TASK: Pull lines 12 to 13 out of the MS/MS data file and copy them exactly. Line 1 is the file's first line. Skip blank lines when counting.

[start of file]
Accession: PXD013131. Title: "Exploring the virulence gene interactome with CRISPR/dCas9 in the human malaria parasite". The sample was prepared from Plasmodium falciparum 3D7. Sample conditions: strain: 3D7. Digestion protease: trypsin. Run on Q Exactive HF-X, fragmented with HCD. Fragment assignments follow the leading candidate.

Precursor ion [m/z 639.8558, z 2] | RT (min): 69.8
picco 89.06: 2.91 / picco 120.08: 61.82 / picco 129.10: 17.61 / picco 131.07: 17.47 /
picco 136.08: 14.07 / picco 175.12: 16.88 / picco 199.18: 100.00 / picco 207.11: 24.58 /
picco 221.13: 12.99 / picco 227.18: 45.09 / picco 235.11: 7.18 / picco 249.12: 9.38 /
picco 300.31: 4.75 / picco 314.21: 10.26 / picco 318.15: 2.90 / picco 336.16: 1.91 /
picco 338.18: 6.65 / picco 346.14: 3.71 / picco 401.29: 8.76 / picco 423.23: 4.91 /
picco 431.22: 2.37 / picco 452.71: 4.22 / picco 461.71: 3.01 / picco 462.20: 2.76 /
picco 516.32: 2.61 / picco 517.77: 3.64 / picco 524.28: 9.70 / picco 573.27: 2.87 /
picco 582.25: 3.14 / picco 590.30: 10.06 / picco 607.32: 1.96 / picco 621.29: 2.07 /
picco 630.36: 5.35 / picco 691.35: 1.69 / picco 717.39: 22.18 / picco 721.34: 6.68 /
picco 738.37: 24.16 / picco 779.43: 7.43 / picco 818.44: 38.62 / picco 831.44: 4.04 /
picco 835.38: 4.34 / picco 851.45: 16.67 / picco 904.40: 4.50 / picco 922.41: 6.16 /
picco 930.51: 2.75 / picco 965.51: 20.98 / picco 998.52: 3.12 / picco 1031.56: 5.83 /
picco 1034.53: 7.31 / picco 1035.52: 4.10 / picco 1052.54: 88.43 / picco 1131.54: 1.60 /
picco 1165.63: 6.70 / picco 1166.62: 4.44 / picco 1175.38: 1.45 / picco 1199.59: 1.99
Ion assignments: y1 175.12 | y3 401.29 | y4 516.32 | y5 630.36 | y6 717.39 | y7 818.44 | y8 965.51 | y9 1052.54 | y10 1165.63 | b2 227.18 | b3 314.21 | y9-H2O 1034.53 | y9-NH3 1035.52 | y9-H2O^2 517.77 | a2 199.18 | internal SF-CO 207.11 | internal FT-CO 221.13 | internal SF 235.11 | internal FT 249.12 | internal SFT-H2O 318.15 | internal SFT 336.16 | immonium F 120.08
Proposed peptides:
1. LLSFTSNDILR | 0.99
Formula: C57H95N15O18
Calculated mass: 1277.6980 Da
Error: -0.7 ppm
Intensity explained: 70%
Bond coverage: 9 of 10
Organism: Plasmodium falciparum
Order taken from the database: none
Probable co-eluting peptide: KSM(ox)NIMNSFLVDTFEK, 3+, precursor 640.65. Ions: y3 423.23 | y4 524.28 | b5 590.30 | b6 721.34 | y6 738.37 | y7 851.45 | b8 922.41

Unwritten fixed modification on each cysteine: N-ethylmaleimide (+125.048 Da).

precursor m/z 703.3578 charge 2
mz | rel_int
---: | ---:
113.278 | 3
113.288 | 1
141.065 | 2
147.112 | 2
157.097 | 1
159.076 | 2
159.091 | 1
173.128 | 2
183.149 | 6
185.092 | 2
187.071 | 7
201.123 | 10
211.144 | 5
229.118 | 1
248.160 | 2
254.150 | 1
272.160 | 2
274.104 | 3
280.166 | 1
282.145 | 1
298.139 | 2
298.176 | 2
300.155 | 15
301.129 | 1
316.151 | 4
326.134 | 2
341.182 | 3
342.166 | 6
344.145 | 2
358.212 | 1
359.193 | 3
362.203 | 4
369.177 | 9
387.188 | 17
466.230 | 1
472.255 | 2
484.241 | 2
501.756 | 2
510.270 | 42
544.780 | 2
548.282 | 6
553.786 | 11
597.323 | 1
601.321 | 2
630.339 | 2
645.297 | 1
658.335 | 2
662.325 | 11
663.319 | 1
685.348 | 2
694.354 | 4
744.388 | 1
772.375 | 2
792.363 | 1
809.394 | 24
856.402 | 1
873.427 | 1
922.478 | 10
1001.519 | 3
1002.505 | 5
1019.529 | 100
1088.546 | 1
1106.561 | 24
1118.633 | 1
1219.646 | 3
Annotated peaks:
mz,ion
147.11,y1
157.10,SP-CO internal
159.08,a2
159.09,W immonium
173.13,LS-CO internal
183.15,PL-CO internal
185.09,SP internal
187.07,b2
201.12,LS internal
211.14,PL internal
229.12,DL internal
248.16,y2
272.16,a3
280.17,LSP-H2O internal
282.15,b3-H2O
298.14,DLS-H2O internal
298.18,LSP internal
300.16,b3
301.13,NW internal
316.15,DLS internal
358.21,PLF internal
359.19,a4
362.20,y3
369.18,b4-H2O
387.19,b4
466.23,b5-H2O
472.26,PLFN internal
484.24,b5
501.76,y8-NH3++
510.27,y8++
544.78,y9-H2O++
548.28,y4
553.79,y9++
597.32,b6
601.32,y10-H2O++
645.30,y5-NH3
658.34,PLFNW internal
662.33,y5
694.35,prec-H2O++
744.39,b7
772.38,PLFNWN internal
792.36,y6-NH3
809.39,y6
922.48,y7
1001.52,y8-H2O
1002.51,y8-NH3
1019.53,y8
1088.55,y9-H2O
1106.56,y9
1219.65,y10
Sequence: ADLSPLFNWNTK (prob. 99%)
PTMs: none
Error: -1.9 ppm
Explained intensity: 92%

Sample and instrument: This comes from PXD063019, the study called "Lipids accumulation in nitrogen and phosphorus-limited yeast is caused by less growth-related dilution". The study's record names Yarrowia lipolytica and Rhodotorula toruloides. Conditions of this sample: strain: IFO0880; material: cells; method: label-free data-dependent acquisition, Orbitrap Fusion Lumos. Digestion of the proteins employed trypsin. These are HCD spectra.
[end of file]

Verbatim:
picco 738.37: 24.16 / picco 779.43: 7.43 / picco 818.44: 38.62 / picco 831.44: 4.04 /
picco 835.38: 4.34 / picco 851.45: 16.67 / picco 904.40: 4.50 / picco 922.41: 6.16 /